Are activist investors responsible for high oil prices?

The adage of shareholder return has now become a staple of the American oil industry. Major state-owned oil companies are not increasing production despite rising prices and tight supply. Instead, they return money to shareholders. And it could continue, raising the price cap. From a certain point of view, it is the right thing to do to keep shareholders. The oil industry is currently going through a reputational crisis associated with the rise of the activist investor whose aim is not just to make money, but also to force companies to become more socially responsible. environmental, social and societal.

The ESG trend in investing has accelerated, and quickly. Activist investors with a predominantly E-focused ESG agenda have challenged oil company priorities, and they are increasingly successful. Even Exxon earlier this year announced plans to become a net zero company by 2050. In the meantime, they remain reluctant to ramp up production.

Dan Eberhart of Forbes wrote in a recent article how the ESG trend is affecting the US shale industry’s swing producer status. The telltale sign that ESG is indeed affecting the industry is the distinction between how public companies – under ESG pressure – react to rising oil prices, versus how private companies – which do not. don’t need to make shareholders happy – react.

Citing a study by Evercore ISI, Eberhart noted that private oil companies in the shale play planned to increase their capital spending by up to 42%, while state-owned companies would increase their spending by half. In all fairness, they are still planning to increase capital spending. However, not all may be spent on new oil production.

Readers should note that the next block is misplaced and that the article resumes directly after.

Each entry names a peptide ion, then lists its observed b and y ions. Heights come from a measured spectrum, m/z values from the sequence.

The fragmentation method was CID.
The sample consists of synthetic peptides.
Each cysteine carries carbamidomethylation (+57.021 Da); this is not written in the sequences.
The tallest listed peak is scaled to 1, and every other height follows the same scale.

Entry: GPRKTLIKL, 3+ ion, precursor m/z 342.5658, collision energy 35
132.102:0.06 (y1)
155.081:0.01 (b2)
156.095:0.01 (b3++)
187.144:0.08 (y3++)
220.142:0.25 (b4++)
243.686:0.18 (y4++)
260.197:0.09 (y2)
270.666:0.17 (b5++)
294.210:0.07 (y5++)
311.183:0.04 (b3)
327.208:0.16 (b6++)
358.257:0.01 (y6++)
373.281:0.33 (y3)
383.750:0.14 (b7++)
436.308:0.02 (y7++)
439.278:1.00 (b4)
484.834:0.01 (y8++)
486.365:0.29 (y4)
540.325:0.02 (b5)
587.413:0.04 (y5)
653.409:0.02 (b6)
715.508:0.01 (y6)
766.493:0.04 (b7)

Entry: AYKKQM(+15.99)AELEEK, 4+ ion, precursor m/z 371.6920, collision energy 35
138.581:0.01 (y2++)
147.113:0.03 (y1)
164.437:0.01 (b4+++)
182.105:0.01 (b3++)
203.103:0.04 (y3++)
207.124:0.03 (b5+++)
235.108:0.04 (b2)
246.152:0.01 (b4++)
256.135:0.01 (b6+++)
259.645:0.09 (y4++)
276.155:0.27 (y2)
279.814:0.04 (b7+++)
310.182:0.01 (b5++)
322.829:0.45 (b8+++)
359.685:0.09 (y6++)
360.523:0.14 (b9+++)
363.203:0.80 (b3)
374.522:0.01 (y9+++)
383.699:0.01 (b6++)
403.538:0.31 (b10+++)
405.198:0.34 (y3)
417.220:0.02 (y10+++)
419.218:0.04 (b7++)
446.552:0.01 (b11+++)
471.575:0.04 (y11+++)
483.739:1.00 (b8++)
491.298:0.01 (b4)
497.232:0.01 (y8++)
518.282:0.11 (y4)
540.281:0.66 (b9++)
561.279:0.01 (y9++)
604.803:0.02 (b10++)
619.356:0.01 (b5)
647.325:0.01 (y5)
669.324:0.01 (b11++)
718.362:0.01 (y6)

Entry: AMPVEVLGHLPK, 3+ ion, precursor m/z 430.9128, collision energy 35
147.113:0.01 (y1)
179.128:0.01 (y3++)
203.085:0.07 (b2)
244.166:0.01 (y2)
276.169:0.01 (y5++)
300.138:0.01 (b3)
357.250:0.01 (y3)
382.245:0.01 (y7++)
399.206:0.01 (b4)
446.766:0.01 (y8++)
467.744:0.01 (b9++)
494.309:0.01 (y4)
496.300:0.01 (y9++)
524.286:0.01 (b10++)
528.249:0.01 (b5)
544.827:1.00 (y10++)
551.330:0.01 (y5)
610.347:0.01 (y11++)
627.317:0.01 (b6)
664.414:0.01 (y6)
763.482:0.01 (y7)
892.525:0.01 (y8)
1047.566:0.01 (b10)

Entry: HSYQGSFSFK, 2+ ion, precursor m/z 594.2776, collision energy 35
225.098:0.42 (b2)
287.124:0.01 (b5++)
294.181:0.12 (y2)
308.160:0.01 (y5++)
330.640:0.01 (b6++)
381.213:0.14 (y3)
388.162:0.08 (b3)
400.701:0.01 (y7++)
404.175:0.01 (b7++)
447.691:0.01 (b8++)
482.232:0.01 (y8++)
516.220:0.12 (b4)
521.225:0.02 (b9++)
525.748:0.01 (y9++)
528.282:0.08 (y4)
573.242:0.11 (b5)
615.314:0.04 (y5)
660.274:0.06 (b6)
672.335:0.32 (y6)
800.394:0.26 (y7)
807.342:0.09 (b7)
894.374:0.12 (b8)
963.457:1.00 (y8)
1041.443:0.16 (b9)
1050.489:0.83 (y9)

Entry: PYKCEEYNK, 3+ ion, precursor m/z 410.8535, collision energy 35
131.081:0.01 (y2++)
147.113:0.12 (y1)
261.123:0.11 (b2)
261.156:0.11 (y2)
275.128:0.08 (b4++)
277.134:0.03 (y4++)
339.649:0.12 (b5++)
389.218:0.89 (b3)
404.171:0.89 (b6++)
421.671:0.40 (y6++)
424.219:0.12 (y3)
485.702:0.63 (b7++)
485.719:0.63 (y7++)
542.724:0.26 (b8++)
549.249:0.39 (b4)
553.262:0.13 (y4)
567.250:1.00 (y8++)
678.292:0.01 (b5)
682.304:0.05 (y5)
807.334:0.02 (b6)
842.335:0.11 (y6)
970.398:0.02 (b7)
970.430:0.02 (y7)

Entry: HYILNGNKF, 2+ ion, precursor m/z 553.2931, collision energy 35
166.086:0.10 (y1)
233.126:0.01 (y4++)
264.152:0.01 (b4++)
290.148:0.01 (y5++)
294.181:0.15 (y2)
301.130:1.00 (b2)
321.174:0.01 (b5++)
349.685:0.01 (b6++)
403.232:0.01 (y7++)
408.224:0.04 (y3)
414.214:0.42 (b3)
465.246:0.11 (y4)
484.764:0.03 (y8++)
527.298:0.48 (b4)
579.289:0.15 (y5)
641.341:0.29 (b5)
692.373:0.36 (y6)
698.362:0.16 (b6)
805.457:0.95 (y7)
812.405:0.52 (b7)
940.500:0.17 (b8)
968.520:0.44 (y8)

The European supermajors are also a good example. The pressure on the oil industry in Europe is much stronger than in the United States, and it comes from several directions. As a result, BP, Shell and TotalEnergies are not only expanding into low-carbon energy, but also planning to drastically cut their oil and gas production to make their shareholders – and governments – happy.

Related: Los Angeles City Council votes to ban oil drilling

Meanwhile, in the United States, private drillers are the only ones with hopes of supply. In a report last September, IHS Markit provide that US oil production would increase by 800,000 bpd this year, noting that most of the increase would come from private and independent oil companies. These corporations have no shareholders to report to and remit money to.

Right now, oil is much more expensive than it was last September. No wonder then that IHS Markit’s Daniel Yergin in December provide that U.S. oil production could actually increase by almost a million bpd this year.

“The United States is back. For the past year, year and a half, OPEC+ has been running the show, but US production is already coming back, and it will come back more in 2022,” Yergin told CNBC in late December.

Private oil companies, according to EIA data, account for about a third of all US oil production. This means that while US crude oil production certainly has room to grow, that room is limited as public majors are reluctant to return to full growth in the face of ESG pressures from investors.

Yet, over time, these pressures may weaken, at least temporarily, in the face of market performance. Rising oil prices pushed energy stocks higher and prompted the industry to ponder production growth. Bank of America recently forecast that spending on drilling and completions in the United States will increase by 22%, compared to 25% globally. And he also projects that U.S. oil production could add 900,000 bpd this year, all from the Lower 48.

The ESG investing trend is certainly a force to be reckoned with. Some investors are stepping up and leaving the oil industry altogether because of this force. Fortunately for the oil companies, there is always another buyer with perhaps a little lower environmental standards and a little more profit-oriented.

Global oil supply is falling short of demand, and regardless of the morality of fossil fuels, most investors don’t invest because it’s the moral thing to do, but because they want to make money. the money. And such an imbalance between supply and demand for the most used commodity in the world is certainly a context in which a pragmatic investor would like to register. Those who fail to do so will effectively contribute to even higher oil prices.

By Irina Slav for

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Steve R. Hansen